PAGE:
Image Description: A pink and purple coloured button with the text ‘Read Diverse Books 2017’ in white text with the word ‘Diverse’ written in rainbow coloured text. There is also the white outline of a clip-art picture of a laid open book.
Image Description: A pink and purple coloured button with the text ‘Read Diverse Books 2017’ in white text with the word ‘Diverse’ written in rainbow coloured text. There is also the white outline of a clip-art picture of a laid open book.

Links:
~‘Horrific statistics’: Male rapes common in UK army, MoD data reveals – RT Question More

~More than 200 allegations of rape and other sexual attacks made by military personnel against their colleagues by Wills Robinson

~Military rape: Fighting the invisible war inside the Armed Forces by Radhika Sanghani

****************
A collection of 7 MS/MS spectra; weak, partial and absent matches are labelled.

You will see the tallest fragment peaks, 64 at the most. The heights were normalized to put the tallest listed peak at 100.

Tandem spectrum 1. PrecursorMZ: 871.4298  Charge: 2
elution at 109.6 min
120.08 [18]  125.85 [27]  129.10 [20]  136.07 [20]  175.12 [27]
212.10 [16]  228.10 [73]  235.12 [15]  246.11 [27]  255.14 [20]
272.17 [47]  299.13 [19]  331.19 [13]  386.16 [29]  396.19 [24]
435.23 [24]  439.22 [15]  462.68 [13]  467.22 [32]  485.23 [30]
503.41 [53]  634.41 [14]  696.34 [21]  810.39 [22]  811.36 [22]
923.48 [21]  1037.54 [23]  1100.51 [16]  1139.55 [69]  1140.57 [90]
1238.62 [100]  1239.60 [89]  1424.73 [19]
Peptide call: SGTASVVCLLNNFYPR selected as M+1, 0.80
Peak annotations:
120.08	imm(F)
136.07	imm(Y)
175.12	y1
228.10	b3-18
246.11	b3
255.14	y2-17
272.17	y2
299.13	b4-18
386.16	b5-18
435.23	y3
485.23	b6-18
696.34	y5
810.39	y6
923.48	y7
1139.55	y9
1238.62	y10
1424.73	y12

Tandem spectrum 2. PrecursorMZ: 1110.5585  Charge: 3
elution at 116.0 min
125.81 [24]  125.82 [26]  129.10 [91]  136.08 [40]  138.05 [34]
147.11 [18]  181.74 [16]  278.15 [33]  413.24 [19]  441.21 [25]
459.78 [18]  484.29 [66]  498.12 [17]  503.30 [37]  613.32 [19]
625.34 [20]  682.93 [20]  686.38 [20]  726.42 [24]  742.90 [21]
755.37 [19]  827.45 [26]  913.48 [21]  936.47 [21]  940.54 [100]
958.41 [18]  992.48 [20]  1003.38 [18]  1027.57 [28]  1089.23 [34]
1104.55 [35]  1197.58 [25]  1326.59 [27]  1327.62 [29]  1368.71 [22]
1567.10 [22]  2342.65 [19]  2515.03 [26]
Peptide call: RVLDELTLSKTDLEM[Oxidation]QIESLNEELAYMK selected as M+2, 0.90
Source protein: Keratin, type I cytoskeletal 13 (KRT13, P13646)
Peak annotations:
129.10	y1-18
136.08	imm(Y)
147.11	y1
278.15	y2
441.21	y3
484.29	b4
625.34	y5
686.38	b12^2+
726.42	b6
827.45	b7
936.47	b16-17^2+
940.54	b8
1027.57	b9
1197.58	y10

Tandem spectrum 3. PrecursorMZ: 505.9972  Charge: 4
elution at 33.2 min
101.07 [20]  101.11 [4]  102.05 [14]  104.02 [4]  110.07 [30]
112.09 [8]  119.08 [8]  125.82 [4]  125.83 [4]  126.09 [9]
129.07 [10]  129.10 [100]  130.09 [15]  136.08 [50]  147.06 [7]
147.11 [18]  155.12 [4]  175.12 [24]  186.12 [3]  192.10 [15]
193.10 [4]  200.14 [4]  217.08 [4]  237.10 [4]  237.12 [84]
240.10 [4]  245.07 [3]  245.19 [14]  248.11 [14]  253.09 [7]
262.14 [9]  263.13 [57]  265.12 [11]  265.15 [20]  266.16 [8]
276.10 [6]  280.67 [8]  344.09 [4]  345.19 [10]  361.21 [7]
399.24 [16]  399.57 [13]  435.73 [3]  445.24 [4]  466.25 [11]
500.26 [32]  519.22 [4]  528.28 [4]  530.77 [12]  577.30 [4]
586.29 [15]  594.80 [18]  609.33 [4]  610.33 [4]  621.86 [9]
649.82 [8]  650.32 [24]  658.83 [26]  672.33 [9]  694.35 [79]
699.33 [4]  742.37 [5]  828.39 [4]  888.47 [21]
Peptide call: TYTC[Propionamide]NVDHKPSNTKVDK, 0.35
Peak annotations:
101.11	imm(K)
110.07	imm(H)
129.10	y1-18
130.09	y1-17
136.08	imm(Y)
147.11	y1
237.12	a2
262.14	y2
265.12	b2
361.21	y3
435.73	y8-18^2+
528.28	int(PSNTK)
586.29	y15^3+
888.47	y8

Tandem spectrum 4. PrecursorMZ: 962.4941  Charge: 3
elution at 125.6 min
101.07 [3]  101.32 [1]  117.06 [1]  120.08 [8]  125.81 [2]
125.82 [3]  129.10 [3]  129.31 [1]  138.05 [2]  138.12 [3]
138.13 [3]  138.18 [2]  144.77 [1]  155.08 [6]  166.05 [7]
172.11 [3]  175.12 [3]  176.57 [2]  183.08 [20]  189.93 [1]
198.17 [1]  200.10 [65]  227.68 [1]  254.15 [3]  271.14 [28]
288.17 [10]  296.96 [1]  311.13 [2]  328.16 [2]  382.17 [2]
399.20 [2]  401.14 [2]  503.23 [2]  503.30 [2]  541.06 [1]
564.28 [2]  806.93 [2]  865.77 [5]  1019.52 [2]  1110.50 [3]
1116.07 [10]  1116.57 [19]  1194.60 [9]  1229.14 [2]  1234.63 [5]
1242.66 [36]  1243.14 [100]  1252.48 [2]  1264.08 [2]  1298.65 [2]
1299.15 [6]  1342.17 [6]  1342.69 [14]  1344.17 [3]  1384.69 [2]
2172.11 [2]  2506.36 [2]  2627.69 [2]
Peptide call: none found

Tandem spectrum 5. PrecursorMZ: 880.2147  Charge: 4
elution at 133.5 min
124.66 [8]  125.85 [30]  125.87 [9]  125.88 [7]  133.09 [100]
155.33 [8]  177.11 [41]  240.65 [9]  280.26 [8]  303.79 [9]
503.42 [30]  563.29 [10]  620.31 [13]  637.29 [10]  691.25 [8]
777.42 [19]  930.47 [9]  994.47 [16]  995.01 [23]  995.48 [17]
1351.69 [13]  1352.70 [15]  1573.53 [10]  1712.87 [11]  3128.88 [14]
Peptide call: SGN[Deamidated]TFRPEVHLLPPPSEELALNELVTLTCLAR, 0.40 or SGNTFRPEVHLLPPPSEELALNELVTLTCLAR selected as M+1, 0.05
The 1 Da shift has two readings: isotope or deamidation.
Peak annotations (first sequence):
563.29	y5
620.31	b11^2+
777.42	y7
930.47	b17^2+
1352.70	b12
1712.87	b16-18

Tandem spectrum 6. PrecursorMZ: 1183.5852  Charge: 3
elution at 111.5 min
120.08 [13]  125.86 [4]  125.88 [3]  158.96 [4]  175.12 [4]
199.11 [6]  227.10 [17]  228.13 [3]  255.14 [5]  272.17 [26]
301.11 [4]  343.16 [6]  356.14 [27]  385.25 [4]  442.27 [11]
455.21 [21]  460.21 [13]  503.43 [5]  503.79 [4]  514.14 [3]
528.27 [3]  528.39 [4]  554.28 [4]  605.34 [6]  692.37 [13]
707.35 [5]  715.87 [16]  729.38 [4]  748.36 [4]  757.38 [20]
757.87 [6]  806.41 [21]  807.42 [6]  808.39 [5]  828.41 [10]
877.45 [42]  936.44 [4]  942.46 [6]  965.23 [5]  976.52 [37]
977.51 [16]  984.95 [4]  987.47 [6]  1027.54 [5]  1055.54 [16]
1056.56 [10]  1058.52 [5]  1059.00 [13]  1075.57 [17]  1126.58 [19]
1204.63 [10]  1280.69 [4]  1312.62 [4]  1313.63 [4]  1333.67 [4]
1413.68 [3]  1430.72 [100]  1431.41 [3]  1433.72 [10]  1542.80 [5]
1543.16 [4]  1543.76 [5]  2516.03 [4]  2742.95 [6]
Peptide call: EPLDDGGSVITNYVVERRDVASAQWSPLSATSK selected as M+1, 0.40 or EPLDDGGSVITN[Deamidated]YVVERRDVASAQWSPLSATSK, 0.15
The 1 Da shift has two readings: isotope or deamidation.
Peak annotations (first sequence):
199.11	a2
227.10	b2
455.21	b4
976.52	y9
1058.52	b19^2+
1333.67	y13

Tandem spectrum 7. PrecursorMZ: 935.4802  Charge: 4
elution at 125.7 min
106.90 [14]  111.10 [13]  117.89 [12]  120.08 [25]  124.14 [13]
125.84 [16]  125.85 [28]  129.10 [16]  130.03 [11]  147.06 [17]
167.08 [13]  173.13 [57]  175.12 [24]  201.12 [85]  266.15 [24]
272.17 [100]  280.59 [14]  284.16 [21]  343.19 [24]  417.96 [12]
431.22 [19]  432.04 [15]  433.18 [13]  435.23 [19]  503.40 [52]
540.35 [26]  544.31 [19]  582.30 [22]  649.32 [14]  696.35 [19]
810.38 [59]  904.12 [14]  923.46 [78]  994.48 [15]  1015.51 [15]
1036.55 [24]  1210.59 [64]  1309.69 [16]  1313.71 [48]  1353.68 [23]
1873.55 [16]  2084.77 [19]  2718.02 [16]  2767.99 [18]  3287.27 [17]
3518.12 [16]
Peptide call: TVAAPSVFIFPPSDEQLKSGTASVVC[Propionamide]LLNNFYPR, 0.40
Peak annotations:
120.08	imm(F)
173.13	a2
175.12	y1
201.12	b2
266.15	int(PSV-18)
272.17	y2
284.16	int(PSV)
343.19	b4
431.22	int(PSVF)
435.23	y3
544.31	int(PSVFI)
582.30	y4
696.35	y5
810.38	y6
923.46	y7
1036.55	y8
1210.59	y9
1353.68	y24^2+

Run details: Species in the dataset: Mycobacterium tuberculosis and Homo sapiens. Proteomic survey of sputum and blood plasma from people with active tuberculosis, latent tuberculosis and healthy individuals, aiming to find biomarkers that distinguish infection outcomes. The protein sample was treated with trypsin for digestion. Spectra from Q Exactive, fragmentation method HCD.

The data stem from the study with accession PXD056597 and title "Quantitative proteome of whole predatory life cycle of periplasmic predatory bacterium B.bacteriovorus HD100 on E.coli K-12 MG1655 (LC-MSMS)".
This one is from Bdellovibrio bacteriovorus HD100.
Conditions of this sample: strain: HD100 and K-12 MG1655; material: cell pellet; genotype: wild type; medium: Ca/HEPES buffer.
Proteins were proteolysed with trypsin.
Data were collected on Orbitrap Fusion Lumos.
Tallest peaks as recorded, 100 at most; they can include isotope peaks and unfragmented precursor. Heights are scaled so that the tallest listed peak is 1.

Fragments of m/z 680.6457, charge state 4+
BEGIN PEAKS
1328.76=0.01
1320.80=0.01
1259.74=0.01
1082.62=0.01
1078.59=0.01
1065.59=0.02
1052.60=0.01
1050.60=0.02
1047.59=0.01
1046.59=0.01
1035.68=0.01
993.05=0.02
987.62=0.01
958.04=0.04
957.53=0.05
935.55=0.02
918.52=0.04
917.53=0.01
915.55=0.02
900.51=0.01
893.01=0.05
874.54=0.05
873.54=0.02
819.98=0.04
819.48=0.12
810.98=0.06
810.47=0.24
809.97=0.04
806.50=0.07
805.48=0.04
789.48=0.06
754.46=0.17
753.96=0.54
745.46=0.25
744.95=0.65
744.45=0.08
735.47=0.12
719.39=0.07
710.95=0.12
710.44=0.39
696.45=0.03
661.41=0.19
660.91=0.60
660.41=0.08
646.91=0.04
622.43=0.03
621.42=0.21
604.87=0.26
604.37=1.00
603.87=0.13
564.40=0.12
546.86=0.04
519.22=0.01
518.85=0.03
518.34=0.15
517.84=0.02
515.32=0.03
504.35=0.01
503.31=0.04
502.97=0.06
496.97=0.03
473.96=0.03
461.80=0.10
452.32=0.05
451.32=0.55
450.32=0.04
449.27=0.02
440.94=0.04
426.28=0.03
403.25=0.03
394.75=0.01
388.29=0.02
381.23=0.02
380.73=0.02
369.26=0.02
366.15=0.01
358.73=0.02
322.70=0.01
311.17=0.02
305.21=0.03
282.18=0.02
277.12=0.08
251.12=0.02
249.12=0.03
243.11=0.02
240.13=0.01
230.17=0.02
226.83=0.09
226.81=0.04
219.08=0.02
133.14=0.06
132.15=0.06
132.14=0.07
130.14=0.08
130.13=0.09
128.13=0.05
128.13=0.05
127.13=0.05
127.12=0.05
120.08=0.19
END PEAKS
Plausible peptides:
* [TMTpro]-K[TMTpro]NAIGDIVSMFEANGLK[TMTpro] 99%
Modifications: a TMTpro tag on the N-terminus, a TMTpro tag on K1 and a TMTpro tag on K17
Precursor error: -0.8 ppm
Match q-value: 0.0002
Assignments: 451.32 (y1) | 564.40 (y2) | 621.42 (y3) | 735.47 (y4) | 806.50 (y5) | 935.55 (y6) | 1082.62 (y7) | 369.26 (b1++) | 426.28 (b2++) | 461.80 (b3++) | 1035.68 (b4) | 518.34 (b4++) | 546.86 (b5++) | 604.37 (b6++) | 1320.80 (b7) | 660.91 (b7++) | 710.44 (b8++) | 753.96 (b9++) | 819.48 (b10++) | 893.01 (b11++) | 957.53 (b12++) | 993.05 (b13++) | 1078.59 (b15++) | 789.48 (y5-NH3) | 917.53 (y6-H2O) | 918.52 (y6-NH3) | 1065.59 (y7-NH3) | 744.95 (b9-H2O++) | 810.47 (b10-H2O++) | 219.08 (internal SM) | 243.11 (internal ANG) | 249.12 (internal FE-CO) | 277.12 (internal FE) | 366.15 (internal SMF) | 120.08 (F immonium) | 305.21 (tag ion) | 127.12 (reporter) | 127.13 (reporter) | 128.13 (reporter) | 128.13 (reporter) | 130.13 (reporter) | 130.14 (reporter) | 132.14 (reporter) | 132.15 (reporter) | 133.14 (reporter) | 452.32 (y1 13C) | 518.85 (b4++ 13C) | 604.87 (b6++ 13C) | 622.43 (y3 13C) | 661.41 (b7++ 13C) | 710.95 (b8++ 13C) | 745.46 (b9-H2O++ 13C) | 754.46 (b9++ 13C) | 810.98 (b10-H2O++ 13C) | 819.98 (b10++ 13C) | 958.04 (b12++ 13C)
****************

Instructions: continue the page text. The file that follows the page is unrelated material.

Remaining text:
~Rape Crisis England & Wales: Headline statistics 2015-16

~Reported rapes in England and Wales double in four years by Vikram Dodd and Helena Bengtsson

The Silkworm by Robert Galbraith

Image Description: The book cover of The Silkworm by Robert Galbraith. The cover is a picture of a red-brick alley-way with a red-tile flooring, at the end of the alley-way is the black silhouette of a tall man in trench over-coat with his back towards the viewer.
Image Description: The book cover of The Silkworm by Robert Galbraith. The cover is a picture of a red-brick alley-way with a red-tile flooring, at the end of the alley-way is the black silhouette of a tall man in trench over-coat with his back towards the viewer.
Title: The Silkworm (Book 2 in The Cormoran Strike series)
Author: Robert Galbraith
Social Media: Facebook, Twitter and Goodreads
Publisher: Little, Brown Book Group. Imprint: Sphere
Format and Price: Audio-book at $30.73 (for non-members) or $14.95 (for members) – I got it as part of the free 30-day trial via Audible (although I do have the book in Ebook format as well)